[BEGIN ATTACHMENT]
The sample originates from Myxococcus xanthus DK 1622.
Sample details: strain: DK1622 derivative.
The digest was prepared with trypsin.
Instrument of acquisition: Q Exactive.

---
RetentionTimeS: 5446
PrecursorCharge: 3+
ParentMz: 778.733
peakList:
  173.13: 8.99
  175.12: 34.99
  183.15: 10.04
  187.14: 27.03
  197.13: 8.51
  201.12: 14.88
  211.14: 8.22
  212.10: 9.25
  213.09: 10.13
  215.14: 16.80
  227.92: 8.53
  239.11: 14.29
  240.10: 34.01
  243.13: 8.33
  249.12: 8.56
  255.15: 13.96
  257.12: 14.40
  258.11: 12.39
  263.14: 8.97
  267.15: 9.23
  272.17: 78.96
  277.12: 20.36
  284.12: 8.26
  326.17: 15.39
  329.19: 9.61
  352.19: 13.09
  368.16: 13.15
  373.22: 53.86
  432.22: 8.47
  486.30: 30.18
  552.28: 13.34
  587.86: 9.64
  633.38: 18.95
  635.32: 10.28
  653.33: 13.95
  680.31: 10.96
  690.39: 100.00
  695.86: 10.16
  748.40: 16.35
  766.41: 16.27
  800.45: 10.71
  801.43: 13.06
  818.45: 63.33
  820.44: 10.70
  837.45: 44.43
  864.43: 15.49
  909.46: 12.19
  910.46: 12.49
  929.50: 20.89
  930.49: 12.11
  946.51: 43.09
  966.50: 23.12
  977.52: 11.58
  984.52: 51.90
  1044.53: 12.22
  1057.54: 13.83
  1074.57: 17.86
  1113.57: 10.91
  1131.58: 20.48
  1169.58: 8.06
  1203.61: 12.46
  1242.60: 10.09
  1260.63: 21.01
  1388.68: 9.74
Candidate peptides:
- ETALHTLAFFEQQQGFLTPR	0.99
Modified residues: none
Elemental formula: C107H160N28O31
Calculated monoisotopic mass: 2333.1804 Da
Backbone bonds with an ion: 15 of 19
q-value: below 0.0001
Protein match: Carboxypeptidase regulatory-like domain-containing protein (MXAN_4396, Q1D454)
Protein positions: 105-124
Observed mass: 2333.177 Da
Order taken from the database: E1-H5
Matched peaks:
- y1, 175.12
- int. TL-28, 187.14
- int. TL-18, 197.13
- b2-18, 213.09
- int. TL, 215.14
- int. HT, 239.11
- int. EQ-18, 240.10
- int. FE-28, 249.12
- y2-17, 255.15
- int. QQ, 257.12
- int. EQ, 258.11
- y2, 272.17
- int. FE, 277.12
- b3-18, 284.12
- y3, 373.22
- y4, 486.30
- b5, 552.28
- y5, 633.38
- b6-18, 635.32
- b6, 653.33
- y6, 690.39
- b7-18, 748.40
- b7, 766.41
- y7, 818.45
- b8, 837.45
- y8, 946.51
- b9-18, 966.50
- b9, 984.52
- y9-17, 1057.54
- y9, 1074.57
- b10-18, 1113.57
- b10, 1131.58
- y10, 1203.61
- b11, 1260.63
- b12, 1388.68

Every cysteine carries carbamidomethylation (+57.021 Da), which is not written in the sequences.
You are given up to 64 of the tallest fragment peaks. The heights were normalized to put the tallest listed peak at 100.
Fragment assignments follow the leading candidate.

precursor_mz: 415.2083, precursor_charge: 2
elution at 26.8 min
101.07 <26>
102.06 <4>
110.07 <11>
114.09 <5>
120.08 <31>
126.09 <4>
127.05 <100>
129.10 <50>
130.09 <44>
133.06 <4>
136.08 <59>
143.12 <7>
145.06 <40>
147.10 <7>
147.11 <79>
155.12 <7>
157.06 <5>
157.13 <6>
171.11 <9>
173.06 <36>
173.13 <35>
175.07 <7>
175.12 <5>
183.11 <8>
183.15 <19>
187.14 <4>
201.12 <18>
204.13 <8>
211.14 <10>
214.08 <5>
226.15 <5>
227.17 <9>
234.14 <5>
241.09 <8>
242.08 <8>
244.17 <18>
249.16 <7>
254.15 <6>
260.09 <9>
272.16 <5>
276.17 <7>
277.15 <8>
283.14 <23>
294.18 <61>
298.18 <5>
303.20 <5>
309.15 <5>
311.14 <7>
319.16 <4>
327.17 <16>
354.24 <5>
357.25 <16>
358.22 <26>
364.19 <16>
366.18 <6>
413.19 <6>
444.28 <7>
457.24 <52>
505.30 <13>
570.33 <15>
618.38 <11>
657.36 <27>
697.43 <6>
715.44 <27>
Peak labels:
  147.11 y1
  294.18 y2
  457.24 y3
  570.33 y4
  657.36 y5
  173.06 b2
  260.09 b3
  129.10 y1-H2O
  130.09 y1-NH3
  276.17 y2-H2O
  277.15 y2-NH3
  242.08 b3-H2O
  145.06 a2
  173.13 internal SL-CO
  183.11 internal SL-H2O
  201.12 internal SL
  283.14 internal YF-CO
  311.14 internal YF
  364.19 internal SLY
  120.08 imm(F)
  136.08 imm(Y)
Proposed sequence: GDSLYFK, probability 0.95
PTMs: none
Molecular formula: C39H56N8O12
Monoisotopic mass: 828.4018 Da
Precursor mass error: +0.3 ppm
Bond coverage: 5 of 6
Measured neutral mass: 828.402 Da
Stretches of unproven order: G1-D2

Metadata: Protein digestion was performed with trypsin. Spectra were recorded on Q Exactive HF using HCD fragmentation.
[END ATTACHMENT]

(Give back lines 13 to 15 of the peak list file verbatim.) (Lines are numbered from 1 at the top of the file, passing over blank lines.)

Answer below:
  187.14: 27.03
  197.13: 8.51
  201.12: 14.88